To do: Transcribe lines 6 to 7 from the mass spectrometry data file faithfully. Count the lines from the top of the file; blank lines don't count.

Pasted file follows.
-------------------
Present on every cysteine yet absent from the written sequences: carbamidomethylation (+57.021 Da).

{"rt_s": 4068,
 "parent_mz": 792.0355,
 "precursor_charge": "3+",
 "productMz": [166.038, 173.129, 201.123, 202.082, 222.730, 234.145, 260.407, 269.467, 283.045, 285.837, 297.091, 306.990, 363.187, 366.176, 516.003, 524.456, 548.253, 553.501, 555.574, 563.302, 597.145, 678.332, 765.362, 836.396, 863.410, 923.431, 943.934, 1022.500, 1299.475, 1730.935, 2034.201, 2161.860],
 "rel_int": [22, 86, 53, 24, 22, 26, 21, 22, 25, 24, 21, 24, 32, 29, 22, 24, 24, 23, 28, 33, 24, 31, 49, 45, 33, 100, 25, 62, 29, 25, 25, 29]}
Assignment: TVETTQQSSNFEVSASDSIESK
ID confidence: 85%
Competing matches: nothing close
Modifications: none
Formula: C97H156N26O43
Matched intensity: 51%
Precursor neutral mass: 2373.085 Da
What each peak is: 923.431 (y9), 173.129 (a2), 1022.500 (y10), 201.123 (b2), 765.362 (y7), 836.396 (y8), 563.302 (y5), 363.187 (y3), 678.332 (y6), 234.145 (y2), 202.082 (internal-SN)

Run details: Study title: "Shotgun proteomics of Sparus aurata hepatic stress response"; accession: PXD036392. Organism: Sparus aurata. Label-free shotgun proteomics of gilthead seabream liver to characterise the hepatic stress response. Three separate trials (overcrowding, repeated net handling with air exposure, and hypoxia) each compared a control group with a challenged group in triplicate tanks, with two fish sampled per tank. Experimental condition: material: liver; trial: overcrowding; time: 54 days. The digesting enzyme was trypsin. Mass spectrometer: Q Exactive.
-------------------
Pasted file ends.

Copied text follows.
 "rel_int": [22, 86, 53, 24, 22, 26, 21, 22, 25, 24, 21, 24, 32, 29, 22, 24, 24, 23, 28, 33, 24, 31, 49, 45, 33, 100, 25, 62, 29, 25, 25, 29]}
Assignment: TVETTQQSSNFEVSASDSIESK